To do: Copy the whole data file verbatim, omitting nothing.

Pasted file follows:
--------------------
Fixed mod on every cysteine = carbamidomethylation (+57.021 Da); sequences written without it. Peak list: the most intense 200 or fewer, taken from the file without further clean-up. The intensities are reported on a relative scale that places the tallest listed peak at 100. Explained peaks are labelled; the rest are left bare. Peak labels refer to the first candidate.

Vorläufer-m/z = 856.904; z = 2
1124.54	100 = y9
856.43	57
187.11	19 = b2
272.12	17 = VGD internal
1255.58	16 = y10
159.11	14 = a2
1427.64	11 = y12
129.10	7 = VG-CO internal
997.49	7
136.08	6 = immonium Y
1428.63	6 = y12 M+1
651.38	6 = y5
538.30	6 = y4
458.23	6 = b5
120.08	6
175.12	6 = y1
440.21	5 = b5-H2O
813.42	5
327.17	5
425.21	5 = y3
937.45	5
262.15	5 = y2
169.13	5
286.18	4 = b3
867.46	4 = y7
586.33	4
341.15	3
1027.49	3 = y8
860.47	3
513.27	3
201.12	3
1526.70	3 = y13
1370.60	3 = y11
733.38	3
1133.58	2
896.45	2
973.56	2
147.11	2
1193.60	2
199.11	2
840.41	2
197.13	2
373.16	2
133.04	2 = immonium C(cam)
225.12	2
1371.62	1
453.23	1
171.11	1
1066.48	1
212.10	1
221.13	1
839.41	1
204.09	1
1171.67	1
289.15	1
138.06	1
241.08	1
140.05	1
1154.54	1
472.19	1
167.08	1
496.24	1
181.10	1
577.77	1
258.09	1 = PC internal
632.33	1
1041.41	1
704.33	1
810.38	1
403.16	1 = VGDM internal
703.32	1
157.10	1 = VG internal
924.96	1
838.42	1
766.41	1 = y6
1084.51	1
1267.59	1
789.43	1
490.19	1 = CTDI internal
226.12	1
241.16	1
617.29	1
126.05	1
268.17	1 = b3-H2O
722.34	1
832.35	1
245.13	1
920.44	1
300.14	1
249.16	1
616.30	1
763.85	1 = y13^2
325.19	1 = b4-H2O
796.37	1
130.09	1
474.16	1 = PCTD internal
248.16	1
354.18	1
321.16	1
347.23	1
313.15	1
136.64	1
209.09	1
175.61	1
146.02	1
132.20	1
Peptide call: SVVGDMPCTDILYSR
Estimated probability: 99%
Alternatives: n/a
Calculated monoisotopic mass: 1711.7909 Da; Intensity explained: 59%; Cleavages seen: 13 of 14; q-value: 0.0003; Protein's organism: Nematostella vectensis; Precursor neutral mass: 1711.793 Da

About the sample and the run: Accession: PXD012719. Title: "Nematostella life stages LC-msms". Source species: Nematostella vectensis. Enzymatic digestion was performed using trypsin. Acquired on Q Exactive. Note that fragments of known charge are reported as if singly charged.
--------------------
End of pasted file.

Fixed mod on every cysteine = carbamidomethylation (+57.021 Da); sequences written without it. Peak list: the most intense 200 or fewer, taken from the file without further clean-up. The intensities are reported on a relative scale that places the tallest listed peak at 100. Explained peaks are labelled; the rest are left bare. Peak labels refer to the first candidate.

Vorläufer-m/z = 856.904; z = 2
1124.54	100 = y9
856.43	57
187.11	19 = b2
272.12	17 = VGD internal
1255.58	16 = y10
159.11	14 = a2
1427.64	11 = y12
129.10	7 = VG-CO internal
997.49	7
136.08	6 = immonium Y
1428.63	6 = y12 M+1
651.38	6 = y5
538.30	6 = y4
458.23	6 = b5
120.08	6
175.12	6 = y1
440.21	5 = b5-H2O
813.42	5
327.17	5
425.21	5 = y3
937.45	5
262.15	5 = y2
169.13	5
286.18	4 = b3
867.46	4 = y7
586.33	4
341.15	3
1027.49	3 = y8
860.47	3
513.27	3
201.12	3
1526.70	3 = y13
1370.60	3 = y11
733.38	3
1133.58	2
896.45	2
973.56	2
147.11	2
1193.60	2
199.11	2
840.41	2
197.13	2
373.16	2
133.04	2 = immonium C(cam)
225.12	2
1371.62	1
453.23	1
171.11	1
1066.48	1
212.10	1
221.13	1
839.41	1
204.09	1
1171.67	1
289.15	1
138.06	1
241.08	1
140.05	1
1154.54	1
472.19	1
167.08	1
496.24	1
181.10	1
577.77	1
258.09	1 = PC internal
632.33	1
1041.41	1
704.33	1
810.38	1
403.16	1 = VGDM internal
703.32	1
157.10	1 = VG internal
924.96	1
838.42	1
766.41	1 = y6
1084.51	1
1267.59	1
789.43	1
490.19	1 = CTDI internal
226.12	1
241.16	1
617.29	1
126.05	1
268.17	1 = b3-H2O
722.34	1
832.35	1
245.13	1
920.44	1
300.14	1
249.16	1
616.30	1
763.85	1 = y13^2
325.19	1 = b4-H2O
796.37	1
130.09	1
474.16	1 = PCTD internal
248.16	1
354.18	1
321.16	1
347.23	1
313.15	1
136.64	1
209.09	1
175.61	1
146.02	1
132.20	1
Peptide call: SVVGDMPCTDILYSR
Estimated probability: 99%
Alternatives: n/a
Calculated monoisotopic mass: 1711.7909 Da; Intensity explained: 59%; Cleavages seen: 13 of 14; q-value: 0.0003; Protein's organism: Nematostella vectensis; Precursor neutral mass: 1711.793 Da

About the sample and the run: Accession: PXD012719. Title: "Nematostella life stages LC-msms". Source species: Nematostella vectensis. Enzymatic digestion was performed using trypsin. Acquired on Q Exactive. Note that fragments of known charge are reported as if singly charged.